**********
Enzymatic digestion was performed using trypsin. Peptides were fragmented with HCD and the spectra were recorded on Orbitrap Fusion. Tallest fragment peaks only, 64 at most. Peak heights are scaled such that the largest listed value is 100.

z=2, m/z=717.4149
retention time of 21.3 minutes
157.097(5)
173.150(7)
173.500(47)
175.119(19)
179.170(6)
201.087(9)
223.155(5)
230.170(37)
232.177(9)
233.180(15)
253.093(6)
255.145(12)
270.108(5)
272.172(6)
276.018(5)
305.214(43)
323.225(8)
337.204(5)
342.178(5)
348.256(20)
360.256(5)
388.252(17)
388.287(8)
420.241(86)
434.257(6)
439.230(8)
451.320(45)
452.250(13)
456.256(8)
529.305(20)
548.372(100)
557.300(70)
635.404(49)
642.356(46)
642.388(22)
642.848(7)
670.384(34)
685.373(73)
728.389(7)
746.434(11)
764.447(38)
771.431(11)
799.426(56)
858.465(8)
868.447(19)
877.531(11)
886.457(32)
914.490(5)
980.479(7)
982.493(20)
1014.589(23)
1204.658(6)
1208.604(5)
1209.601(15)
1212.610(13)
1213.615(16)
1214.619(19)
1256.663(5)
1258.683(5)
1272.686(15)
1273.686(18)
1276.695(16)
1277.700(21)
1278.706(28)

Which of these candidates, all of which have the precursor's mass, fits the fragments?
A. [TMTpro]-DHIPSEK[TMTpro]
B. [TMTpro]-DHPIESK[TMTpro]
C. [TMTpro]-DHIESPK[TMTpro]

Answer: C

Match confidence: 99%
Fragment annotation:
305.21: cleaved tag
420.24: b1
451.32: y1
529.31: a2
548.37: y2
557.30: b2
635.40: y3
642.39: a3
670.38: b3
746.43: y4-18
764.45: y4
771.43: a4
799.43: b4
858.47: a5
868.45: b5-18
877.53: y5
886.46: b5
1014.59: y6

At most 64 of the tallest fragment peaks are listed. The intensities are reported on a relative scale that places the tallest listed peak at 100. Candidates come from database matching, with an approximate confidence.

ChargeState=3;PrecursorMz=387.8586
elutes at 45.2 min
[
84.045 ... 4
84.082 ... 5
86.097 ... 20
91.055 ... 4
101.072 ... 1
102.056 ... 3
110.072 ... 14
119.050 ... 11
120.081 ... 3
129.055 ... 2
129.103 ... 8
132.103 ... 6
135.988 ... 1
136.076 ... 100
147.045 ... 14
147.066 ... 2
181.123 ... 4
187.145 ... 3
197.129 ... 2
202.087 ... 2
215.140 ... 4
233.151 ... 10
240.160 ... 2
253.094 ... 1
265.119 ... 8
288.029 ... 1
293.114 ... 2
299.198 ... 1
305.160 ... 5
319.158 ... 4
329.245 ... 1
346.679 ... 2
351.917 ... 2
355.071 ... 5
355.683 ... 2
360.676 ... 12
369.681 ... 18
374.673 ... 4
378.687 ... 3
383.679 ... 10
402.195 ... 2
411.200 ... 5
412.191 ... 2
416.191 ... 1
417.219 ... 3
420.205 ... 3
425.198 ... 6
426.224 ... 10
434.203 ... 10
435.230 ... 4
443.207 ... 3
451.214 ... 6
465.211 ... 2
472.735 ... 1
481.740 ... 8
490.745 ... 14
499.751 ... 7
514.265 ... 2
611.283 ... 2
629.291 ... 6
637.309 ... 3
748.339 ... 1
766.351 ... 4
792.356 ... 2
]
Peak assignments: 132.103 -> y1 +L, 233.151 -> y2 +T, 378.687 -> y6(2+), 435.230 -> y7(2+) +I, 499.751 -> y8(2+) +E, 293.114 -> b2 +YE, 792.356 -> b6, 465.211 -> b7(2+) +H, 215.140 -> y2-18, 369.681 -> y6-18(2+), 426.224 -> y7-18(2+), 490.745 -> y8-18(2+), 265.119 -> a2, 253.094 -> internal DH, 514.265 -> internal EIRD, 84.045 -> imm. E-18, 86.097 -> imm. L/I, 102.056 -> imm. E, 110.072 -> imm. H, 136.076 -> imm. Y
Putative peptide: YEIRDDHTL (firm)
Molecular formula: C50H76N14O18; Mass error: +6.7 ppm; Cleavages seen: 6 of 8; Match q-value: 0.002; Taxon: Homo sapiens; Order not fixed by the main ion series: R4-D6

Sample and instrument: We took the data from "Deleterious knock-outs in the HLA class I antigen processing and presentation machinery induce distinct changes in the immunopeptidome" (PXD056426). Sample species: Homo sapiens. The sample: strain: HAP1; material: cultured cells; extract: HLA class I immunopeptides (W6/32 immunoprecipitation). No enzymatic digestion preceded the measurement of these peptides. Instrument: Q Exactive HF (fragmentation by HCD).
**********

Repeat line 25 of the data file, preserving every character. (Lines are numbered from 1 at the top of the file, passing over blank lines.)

388.252(17)